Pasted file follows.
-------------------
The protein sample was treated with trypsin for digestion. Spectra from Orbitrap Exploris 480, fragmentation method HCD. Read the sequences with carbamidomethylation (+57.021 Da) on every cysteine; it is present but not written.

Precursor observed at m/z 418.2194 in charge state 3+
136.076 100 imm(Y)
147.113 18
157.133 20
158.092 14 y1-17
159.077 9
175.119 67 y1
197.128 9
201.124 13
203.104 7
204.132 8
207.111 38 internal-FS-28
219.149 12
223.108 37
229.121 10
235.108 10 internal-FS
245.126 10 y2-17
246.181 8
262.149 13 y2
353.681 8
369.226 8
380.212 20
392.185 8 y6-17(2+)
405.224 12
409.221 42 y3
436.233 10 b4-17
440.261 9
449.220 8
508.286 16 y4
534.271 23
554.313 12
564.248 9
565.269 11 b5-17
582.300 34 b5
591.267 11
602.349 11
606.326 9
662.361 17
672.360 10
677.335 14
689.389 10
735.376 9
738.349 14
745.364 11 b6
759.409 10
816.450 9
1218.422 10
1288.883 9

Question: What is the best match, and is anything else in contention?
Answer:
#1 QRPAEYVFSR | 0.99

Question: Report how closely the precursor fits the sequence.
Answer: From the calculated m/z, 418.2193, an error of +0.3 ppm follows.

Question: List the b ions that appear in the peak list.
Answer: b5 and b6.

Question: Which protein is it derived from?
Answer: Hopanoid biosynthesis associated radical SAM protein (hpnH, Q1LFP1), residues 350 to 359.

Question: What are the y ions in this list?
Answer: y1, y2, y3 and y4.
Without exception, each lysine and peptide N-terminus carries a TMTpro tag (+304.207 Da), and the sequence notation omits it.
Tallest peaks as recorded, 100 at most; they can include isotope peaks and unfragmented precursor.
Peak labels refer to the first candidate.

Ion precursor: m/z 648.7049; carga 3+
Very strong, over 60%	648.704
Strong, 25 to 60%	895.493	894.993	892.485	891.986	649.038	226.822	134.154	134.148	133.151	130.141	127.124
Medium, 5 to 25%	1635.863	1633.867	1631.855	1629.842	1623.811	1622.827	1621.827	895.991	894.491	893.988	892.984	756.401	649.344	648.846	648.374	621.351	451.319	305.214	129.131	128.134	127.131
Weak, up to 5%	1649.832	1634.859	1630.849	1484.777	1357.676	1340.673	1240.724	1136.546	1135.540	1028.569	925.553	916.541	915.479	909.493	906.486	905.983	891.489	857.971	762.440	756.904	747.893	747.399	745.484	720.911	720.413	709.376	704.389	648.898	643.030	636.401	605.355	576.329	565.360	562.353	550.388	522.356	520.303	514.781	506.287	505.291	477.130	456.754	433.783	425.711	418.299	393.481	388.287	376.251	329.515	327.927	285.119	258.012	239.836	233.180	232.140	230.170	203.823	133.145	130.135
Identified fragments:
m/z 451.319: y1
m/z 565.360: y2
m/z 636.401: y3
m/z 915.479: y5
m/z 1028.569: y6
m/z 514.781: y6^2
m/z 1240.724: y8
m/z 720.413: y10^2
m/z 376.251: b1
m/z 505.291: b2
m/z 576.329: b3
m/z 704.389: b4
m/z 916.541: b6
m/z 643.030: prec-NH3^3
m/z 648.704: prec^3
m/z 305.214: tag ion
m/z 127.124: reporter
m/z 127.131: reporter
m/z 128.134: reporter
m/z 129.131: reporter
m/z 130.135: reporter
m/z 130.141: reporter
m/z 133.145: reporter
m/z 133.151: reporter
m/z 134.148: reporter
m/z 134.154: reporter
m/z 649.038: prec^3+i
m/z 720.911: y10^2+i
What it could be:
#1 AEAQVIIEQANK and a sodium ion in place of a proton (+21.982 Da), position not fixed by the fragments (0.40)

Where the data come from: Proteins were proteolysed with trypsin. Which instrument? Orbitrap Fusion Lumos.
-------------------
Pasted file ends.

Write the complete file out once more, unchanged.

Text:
The protein sample was treated with trypsin for digestion. Spectra from Orbitrap Exploris 480, fragmentation method HCD. Read the sequences with carbamidomethylation (+57.021 Da) on every cysteine; it is present but not written.

Precursor observed at m/z 418.2194 in charge state 3+
136.076 100 imm(Y)
147.113 18
157.133 20
158.092 14 y1-17
159.077 9
175.119 67 y1
197.128 9
201.124 13
203.104 7
204.132 8
207.111 38 internal-FS-28
219.149 12
223.108 37
229.121 10
235.108 10 internal-FS
245.126 10 y2-17
246.181 8
262.149 13 y2
353.681 8
369.226 8
380.212 20
392.185 8 y6-17(2+)
405.224 12
409.221 42 y3
436.233 10 b4-17
440.261 9
449.220 8
508.286 16 y4
534.271 23
554.313 12
564.248 9
565.269 11 b5-17
582.300 34 b5
591.267 11
602.349 11
606.326 9
662.361 17
672.360 10
677.335 14
689.389 10
735.376 9
738.349 14
745.364 11 b6
759.409 10
816.450 9
1218.422 10
1288.883 9

Question: What is the best match, and is anything else in contention?
Answer:
#1 QRPAEYVFSR | 0.99

Question: Report how closely the precursor fits the sequence.
Answer: From the calculated m/z, 418.2193, an error of +0.3 ppm follows.

Question: List the b ions that appear in the peak list.
Answer: b5 and b6.

Question: Which protein is it derived from?
Answer: Hopanoid biosynthesis associated radical SAM protein (hpnH, Q1LFP1), residues 350 to 359.

Question: What are the y ions in this list?
Answer: y1, y2, y3 and y4.
Without exception, each lysine and peptide N-terminus carries a TMTpro tag (+304.207 Da), and the sequence notation omits it.
Tallest peaks as recorded, 100 at most; they can include isotope peaks and unfragmented precursor.
Peak labels refer to the first candidate.

Ion precursor: m/z 648.7049; carga 3+
Very strong, over 60%	648.704
Strong, 25 to 60%	895.493	894.993	892.485	891.986	649.038	226.822	134.154	134.148	133.151	130.141	127.124
Medium, 5 to 25%	1635.863	1633.867	1631.855	1629.842	1623.811	1622.827	1621.827	895.991	894.491	893.988	892.984	756.401	649.344	648.846	648.374	621.351	451.319	305.214	129.131	128.134	127.131
Weak, up to 5%	1649.832	1634.859	1630.849	1484.777	1357.676	1340.673	1240.724	1136.546	1135.540	1028.569	925.553	916.541	915.479	909.493	906.486	905.983	891.489	857.971	762.440	756.904	747.893	747.399	745.484	720.911	720.413	709.376	704.389	648.898	643.030	636.401	605.355	576.329	565.360	562.353	550.388	522.356	520.303	514.781	506.287	505.291	477.130	456.754	433.783	425.711	418.299	393.481	388.287	376.251	329.515	327.927	285.119	258.012	239.836	233.180	232.140	230.170	203.823	133.145	130.135
Identified fragments:
m/z 451.319: y1
m/z 565.360: y2
m/z 636.401: y3
m/z 915.479: y5
m/z 1028.569: y6
m/z 514.781: y6^2
m/z 1240.724: y8
m/z 720.413: y10^2
m/z 376.251: b1
m/z 505.291: b2
m/z 576.329: b3
m/z 704.389: b4
m/z 916.541: b6
m/z 643.030: prec-NH3^3
m/z 648.704: prec^3
m/z 305.214: tag ion
m/z 127.124: reporter
m/z 127.131: reporter
m/z 128.134: reporter
m/z 129.131: reporter
m/z 130.135: reporter
m/z 130.141: reporter
m/z 133.145: reporter
m/z 133.151: reporter
m/z 134.148: reporter
m/z 134.154: reporter
m/z 649.038: prec^3+i
m/z 720.911: y10^2+i
What it could be:
#1 AEAQVIIEQANK and a sodium ion in place of a proton (+21.982 Da), position not fixed by the fragments (0.40)

Where the data come from: Proteins were proteolysed with trypsin. Which instrument? Orbitrap Fusion Lumos.